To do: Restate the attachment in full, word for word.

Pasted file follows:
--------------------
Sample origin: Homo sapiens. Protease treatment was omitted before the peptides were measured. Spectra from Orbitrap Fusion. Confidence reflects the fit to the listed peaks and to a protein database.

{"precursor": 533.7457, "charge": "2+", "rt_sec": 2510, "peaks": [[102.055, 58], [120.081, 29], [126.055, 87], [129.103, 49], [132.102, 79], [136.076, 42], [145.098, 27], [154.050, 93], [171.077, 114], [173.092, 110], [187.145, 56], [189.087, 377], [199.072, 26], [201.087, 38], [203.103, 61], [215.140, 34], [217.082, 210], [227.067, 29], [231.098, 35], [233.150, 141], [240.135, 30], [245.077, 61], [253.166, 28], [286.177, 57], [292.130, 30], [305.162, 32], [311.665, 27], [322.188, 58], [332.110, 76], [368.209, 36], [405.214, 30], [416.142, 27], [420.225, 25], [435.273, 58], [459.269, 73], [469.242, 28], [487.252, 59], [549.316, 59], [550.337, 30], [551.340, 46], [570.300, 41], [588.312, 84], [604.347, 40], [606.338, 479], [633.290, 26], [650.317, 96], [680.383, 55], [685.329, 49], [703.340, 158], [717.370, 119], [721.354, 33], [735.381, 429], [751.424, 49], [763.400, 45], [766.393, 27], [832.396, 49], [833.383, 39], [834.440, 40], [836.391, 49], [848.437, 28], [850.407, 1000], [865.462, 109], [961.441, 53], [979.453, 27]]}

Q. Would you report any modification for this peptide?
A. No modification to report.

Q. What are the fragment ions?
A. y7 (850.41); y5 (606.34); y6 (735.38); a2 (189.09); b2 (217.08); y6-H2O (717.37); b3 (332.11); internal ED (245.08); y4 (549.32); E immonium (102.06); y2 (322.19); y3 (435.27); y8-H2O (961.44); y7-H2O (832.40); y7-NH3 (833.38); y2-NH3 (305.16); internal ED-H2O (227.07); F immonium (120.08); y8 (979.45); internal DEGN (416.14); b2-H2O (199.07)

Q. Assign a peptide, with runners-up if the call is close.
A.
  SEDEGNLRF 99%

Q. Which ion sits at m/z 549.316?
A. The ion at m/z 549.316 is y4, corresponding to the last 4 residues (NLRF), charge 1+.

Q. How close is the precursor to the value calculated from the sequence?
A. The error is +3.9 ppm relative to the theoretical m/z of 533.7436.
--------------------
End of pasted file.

Sample origin: Homo sapiens. Protease treatment was omitted before the peptides were measured. Spectra from Orbitrap Fusion. Confidence reflects the fit to the listed peaks and to a protein database.

{"precursor": 533.7457, "charge": "2+", "rt_sec": 2510, "peaks": [[102.055, 58], [120.081, 29], [126.055, 87], [129.103, 49], [132.102, 79], [136.076, 42], [145.098, 27], [154.050, 93], [171.077, 114], [173.092, 110], [187.145, 56], [189.087, 377], [199.072, 26], [201.087, 38], [203.103, 61], [215.140, 34], [217.082, 210], [227.067, 29], [231.098, 35], [233.150, 141], [240.135, 30], [245.077, 61], [253.166, 28], [286.177, 57], [292.130, 30], [305.162, 32], [311.665, 27], [322.188, 58], [332.110, 76], [368.209, 36], [405.214, 30], [416.142, 27], [420.225, 25], [435.273, 58], [459.269, 73], [469.242, 28], [487.252, 59], [549.316, 59], [550.337, 30], [551.340, 46], [570.300, 41], [588.312, 84], [604.347, 40], [606.338, 479], [633.290, 26], [650.317, 96], [680.383, 55], [685.329, 49], [703.340, 158], [717.370, 119], [721.354, 33], [735.381, 429], [751.424, 49], [763.400, 45], [766.393, 27], [832.396, 49], [833.383, 39], [834.440, 40], [836.391, 49], [848.437, 28], [850.407, 1000], [865.462, 109], [961.441, 53], [979.453, 27]]}

Q. Would you report any modification for this peptide?
A. No modification to report.

Q. What are the fragment ions?
A. y7 (850.41); y5 (606.34); y6 (735.38); a2 (189.09); b2 (217.08); y6-H2O (717.37); b3 (332.11); internal ED (245.08); y4 (549.32); E immonium (102.06); y2 (322.19); y3 (435.27); y8-H2O (961.44); y7-H2O (832.40); y7-NH3 (833.38); y2-NH3 (305.16); internal ED-H2O (227.07); F immonium (120.08); y8 (979.45); internal DEGN (416.14); b2-H2O (199.07)

Q. Assign a peptide, with runners-up if the call is close.
A.
  SEDEGNLRF 99%

Q. Which ion sits at m/z 549.316?
A. The ion at m/z 549.316 is y4, corresponding to the last 4 residues (NLRF), charge 1+.

Q. How close is the precursor to the value calculated from the sequence?
A. The error is +3.9 ppm relative to the theoretical m/z of 533.7436.